FOX Soccer Exclusive
USA preparing for hostile Azteca
On Tuesday night, the U.S. men’s national soccer team heads down into the Azteca’s heaving bedlam. One hundred thousand Mexicans will unleash their loathing onto the gringos below the steep banks of seats. Their lather will wash over the field, engulfing all those who dare enter the fray.
The Americans have played their arch-enemies Mexico at the Azteca 21 times before. Nineteen times, they have walked out with a loss. Once, back in 1997, they ground out a hard-fought draw. And once, last August, they stole a win in a so-called friendly game here when Mexican-American defender Michael Orozco Fiscal bundled in a late goal for the U.S. It was the Americans’ first ever win on Mexican soil in 25 attempts dating back to 1937. The Americans have yet to win a competitive game here.
It is a grudge match, and it never fails to combust. Its geopolitical undercurrent is unmistakable. The U.S. towers over Mexico economically and in its quality of life, but in soccer, Mexico has always had the upper hand. They see it as their birthright.
“It’s so much more than a game, because it is Mexico, our biggest rival,” said U.S. veteran DaMarcus Beasley. “We don’t want to lose just as much as they don’t.”
Every time they’ve played with something on the line, fists, elbows have flown alongside tackles. Blood has literally been spilled. Drop-kicks to the groin, kicks in the back, it’s all happened. Landon Donovan once urinated on Mexico’s field ahead of a game.
This World Cup qualifier will go some way in determining the outcome of the double-round robin hexagonal round, which sends three of six teams directly to Brazil and one into a two-game playoff with New Zealand. Two games in, the Americans sit in second place with three points – one behind leaders Honduras – while Mexico uncharacteristically lingers in fourth, the play-off spot.
On the eve of the game, the Americans downplayed the significance of winning at Azteca last year because it was a friendly, but they were nonetheless high on their chances. “By now, I think we’re ready to come here and play them on even terms,” said midfielder Michael Bradley.
"I want them to give them a real game, eye to eye and challenge them,” said head coach Jurgen Klinsmann. “We want to get not only a result but we want to win here.”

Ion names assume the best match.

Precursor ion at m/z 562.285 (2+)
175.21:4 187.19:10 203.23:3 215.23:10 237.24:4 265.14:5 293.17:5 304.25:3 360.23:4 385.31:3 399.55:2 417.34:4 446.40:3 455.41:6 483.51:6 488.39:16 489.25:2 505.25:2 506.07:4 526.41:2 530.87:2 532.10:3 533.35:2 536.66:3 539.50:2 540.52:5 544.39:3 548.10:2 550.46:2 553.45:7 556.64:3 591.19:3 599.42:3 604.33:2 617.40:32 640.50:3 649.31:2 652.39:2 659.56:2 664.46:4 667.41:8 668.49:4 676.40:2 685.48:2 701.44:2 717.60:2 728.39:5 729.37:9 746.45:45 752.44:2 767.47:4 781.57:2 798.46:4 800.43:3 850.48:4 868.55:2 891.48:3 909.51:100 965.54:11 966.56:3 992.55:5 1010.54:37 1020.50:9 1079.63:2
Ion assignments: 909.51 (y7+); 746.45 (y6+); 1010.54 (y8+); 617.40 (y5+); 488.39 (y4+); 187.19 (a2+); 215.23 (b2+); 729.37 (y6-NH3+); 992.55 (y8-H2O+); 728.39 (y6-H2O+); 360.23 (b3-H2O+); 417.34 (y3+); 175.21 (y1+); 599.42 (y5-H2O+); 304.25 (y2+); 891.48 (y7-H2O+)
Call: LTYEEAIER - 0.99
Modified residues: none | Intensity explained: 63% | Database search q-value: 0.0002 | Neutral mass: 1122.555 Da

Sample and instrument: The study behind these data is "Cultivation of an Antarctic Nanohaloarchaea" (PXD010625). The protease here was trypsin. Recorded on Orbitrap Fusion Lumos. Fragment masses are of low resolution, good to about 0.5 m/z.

And a lot of elements are favorably aligned for a breakthrough win.
Depleted by injuries to goalkeeper Tim Howard and five other regulars, including midfield enforcer Jermaine Jones, the USA will also be without captain Carlos Bocanegra, who was left out of the squad. Even so, the team is heartened by a gutsy 1-0 win over Costa Rica in a blizzard last Friday. That victory overturned the narrative of a troubled qualifying campaign – underpinned by a damning Sporting News expose in which 11 players anonymously criticized Klinsmann – following a putrid 2-1 loss in Honduras in February.
“We learned what this team was about – digging in, biting down, being hard to beat,” said Beasley. “It definitely boosted [our confidence] up a notch. It took the pressure off a little bit.”
Mexico, meanwhile, is in a bad place. El Tri have failed to take wins from either of their two qualifiers thus far. They were outplayed by Jamaica at home, drawing boos and catcalls from their own crowd, but got away with a 0-0 draw. On Friday, they gave up a two-goal lead in Honduras, settling instead for a 2-2 tie after running out of gas in the 107 degree heat. Their captain and defensive anchor Maza Rodriguez is suspended because of yellow card accumulation. Local headlines cry of “alarm,” of the team being in a “funk” and on “alert.” Head coach Chepo de la Torre is now under fire just as Klinsmann appears to have doused the flames lapping at his own employment.
“Let’s be honest, the pressure is on them,” said Bradley. “The pressure for them at home, at Azteca, to come out and not only play a good game but to win is huge.”
“For us,” continued Bradley, “If we can take things that we’ve done well against them in the past and use that, I think there’s a real chance for us. If we can start well and show early on that we’re going to make the game difficult for them, I think that will put them under pressure and the crowd can turn on them.”
Mexico’s talent is superior. Javier Hernandez, Andres Guardado, Javier Aquino and Giovanni Dos Santos comprise a fearsome attacking diamond, which the U.S. will hope to counter with Bradley’s workmanlike savvy and the dynamism of forward and newly-minted captain Clint Dempsey.
There are many variables. The altitude; fatigue from Friday’s grueling games; the predicted afternoon rain which could make the field slick, to name but a few.
Striker Herculez Gomez, whose parents are Mexican and who plays in the Mexican league, put it most succinctly: “Anything can happen.”
This is still Mexico. And it’s still the Azteca.